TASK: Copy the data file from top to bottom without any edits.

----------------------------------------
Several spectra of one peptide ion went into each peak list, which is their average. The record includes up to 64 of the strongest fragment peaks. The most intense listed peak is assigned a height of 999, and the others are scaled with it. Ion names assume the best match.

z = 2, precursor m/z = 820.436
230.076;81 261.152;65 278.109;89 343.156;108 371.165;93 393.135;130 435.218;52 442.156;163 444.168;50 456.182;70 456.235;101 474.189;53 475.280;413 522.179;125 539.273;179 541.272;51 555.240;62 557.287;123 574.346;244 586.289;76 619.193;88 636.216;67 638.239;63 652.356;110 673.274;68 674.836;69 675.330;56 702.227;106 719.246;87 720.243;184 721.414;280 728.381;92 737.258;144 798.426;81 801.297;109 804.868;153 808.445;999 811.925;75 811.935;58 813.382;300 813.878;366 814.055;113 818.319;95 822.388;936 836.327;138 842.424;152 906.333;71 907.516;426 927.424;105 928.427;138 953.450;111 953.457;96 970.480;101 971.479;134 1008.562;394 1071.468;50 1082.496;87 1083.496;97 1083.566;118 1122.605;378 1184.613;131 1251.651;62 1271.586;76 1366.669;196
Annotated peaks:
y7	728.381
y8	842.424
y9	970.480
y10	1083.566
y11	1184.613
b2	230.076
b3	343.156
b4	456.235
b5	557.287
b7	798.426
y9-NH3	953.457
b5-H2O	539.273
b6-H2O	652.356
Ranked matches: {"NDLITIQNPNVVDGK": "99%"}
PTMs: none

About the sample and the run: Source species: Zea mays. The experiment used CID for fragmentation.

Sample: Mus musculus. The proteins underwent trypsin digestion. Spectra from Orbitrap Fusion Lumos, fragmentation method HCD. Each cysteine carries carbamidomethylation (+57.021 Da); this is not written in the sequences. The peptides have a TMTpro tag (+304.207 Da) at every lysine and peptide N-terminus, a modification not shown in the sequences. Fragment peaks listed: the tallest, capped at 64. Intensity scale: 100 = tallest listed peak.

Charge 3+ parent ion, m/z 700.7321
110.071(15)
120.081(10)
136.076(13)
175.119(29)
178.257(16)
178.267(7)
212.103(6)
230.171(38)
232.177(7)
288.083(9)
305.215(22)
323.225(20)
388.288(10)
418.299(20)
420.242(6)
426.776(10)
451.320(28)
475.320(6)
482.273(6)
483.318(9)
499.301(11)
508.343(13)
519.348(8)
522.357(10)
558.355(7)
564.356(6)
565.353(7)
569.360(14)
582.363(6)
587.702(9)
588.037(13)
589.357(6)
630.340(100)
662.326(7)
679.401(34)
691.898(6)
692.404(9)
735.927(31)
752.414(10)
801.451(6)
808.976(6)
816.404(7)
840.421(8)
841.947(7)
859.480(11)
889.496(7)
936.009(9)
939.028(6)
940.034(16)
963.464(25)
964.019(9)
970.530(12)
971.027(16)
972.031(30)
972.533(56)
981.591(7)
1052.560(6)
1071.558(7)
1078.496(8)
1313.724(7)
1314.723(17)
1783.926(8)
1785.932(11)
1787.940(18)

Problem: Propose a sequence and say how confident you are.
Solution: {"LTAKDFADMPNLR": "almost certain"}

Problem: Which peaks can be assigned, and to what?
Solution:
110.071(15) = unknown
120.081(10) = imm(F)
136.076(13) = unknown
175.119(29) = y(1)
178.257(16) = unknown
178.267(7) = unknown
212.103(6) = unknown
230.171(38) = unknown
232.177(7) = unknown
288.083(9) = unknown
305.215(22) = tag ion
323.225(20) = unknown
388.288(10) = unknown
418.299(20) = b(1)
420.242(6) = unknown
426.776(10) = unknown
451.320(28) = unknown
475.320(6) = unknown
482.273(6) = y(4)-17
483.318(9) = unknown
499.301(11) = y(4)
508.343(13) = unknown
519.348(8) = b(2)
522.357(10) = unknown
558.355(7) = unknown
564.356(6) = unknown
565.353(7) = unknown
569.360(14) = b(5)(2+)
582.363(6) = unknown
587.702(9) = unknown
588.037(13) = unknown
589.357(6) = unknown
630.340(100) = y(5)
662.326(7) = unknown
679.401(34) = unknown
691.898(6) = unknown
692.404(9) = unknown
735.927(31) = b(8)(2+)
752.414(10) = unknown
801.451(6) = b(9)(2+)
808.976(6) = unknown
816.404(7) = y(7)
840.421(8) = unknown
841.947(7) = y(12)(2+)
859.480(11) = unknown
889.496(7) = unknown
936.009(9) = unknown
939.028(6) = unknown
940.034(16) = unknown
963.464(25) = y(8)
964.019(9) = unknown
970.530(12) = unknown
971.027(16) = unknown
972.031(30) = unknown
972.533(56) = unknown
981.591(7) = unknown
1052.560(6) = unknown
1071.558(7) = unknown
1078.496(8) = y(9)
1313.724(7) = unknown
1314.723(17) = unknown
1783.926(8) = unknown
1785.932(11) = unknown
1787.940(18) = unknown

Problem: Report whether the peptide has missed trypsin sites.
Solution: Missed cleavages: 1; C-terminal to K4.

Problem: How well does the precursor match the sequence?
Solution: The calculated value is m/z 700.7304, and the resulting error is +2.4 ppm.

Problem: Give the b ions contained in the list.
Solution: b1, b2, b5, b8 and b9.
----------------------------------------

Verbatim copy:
Several spectra of one peptide ion went into each peak list, which is their average. The record includes up to 64 of the strongest fragment peaks. The most intense listed peak is assigned a height of 999, and the others are scaled with it. Ion names assume the best match.

z = 2, precursor m/z = 820.436
230.076;81 261.152;65 278.109;89 343.156;108 371.165;93 393.135;130 435.218;52 442.156;163 444.168;50 456.182;70 456.235;101 474.189;53 475.280;413 522.179;125 539.273;179 541.272;51 555.240;62 557.287;123 574.346;244 586.289;76 619.193;88 636.216;67 638.239;63 652.356;110 673.274;68 674.836;69 675.330;56 702.227;106 719.246;87 720.243;184 721.414;280 728.381;92 737.258;144 798.426;81 801.297;109 804.868;153 808.445;999 811.925;75 811.935;58 813.382;300 813.878;366 814.055;113 818.319;95 822.388;936 836.327;138 842.424;152 906.333;71 907.516;426 927.424;105 928.427;138 953.450;111 953.457;96 970.480;101 971.479;134 1008.562;394 1071.468;50 1082.496;87 1083.496;97 1083.566;118 1122.605;378 1184.613;131 1251.651;62 1271.586;76 1366.669;196
Annotated peaks:
y7	728.381
y8	842.424
y9	970.480
y10	1083.566
y11	1184.613
b2	230.076
b3	343.156
b4	456.235
b5	557.287
b7	798.426
y9-NH3	953.457
b5-H2O	539.273
b6-H2O	652.356
Ranked matches: {"NDLITIQNPNVVDGK": "99%"}
PTMs: none

About the sample and the run: Source species: Zea mays. The experiment used CID for fragmentation.

Sample: Mus musculus. The proteins underwent trypsin digestion. Spectra from Orbitrap Fusion Lumos, fragmentation method HCD. Each cysteine carries carbamidomethylation (+57.021 Da); this is not written in the sequences. The peptides have a TMTpro tag (+304.207 Da) at every lysine and peptide N-terminus, a modification not shown in the sequences. Fragment peaks listed: the tallest, capped at 64. Intensity scale: 100 = tallest listed peak.

Charge 3+ parent ion, m/z 700.7321
110.071(15)
120.081(10)
136.076(13)
175.119(29)
178.257(16)
178.267(7)
212.103(6)
230.171(38)
232.177(7)
288.083(9)
305.215(22)
323.225(20)
388.288(10)
418.299(20)
420.242(6)
426.776(10)
451.320(28)
475.320(6)
482.273(6)
483.318(9)
499.301(11)
508.343(13)
519.348(8)
522.357(10)
558.355(7)
564.356(6)
565.353(7)
569.360(14)
582.363(6)
587.702(9)
588.037(13)
589.357(6)
630.340(100)
662.326(7)
679.401(34)
691.898(6)
692.404(9)
735.927(31)
752.414(10)
801.451(6)
808.976(6)
816.404(7)
840.421(8)
841.947(7)
859.480(11)
889.496(7)
936.009(9)
939.028(6)
940.034(16)
963.464(25)
964.019(9)
970.530(12)
971.027(16)
972.031(30)
972.533(56)
981.591(7)
1052.560(6)
1071.558(7)
1078.496(8)
1313.724(7)
1314.723(17)
1783.926(8)
1785.932(11)
1787.940(18)

Problem: Propose a sequence and say how confident you are.
Solution: {"LTAKDFADMPNLR": "almost certain"}

Problem: Which peaks can be assigned, and to what?
Solution:
110.071(15) = unknown
120.081(10) = imm(F)
136.076(13) = unknown
175.119(29) = y(1)
178.257(16) = unknown
178.267(7) = unknown
212.103(6) = unknown
230.171(38) = unknown
232.177(7) = unknown
288.083(9) = unknown
305.215(22) = tag ion
323.225(20) = unknown
388.288(10) = unknown
418.299(20) = b(1)
420.242(6) = unknown
426.776(10) = unknown
451.320(28) = unknown
475.320(6) = unknown
482.273(6) = y(4)-17
483.318(9) = unknown
499.301(11) = y(4)
508.343(13) = unknown
519.348(8) = b(2)
522.357(10) = unknown
558.355(7) = unknown
564.356(6) = unknown
565.353(7) = unknown
569.360(14) = b(5)(2+)
582.363(6) = unknown
587.702(9) = unknown
588.037(13) = unknown
589.357(6) = unknown
630.340(100) = y(5)
662.326(7) = unknown
679.401(34) = unknown
691.898(6) = unknown
692.404(9) = unknown
735.927(31) = b(8)(2+)
752.414(10) = unknown
801.451(6) = b(9)(2+)
808.976(6) = unknown
816.404(7) = y(7)
840.421(8) = unknown
841.947(7) = y(12)(2+)
859.480(11) = unknown
889.496(7) = unknown
936.009(9) = unknown
939.028(6) = unknown
940.034(16) = unknown
963.464(25) = y(8)
964.019(9) = unknown
970.530(12) = unknown
971.027(16) = unknown
972.031(30) = unknown
972.533(56) = unknown
981.591(7) = unknown
1052.560(6) = unknown
1071.558(7) = unknown
1078.496(8) = y(9)
1313.724(7) = unknown
1314.723(17) = unknown
1783.926(8) = unknown
1785.932(11) = unknown
1787.940(18) = unknown

Problem: Report whether the peptide has missed trypsin sites.
Solution: Missed cleavages: 1; C-terminal to K4.

Problem: How well does the precursor match the sequence?
Solution: The calculated value is m/z 700.7304, and the resulting error is +2.4 ppm.

Problem: Give the b ions contained in the list.
Solution: b1, b2, b5, b8 and b9.